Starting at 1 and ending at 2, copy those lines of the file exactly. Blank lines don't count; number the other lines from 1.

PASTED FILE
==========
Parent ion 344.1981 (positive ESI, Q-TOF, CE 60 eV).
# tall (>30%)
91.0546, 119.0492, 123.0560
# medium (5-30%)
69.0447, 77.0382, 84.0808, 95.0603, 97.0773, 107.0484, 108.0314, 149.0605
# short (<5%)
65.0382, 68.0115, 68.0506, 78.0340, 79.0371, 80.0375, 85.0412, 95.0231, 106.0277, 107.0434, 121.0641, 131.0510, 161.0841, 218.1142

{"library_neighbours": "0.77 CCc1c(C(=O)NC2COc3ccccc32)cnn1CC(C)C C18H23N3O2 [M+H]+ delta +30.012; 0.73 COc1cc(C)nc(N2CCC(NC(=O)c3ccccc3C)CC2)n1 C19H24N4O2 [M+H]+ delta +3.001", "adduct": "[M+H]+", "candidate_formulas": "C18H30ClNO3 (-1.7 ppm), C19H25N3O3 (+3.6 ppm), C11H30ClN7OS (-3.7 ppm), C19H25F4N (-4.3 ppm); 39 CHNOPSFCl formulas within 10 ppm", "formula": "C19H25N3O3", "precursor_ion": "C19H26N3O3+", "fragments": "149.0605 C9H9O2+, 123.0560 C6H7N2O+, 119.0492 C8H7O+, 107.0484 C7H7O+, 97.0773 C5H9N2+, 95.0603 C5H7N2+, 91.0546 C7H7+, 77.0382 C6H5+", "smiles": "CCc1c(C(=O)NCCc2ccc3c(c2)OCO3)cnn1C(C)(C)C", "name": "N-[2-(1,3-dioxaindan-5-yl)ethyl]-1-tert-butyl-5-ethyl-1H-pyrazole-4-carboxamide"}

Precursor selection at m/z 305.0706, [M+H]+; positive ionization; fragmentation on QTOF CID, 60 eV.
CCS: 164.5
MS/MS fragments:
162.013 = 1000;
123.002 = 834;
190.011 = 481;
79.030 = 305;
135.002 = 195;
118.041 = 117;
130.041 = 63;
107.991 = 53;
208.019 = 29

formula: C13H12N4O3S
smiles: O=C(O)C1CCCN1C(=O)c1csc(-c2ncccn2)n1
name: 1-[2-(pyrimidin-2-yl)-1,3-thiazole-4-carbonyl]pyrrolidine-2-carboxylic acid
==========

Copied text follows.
Parent ion 344.1981 (positive ESI, Q-TOF, CE 60 eV).
# tall (>30%)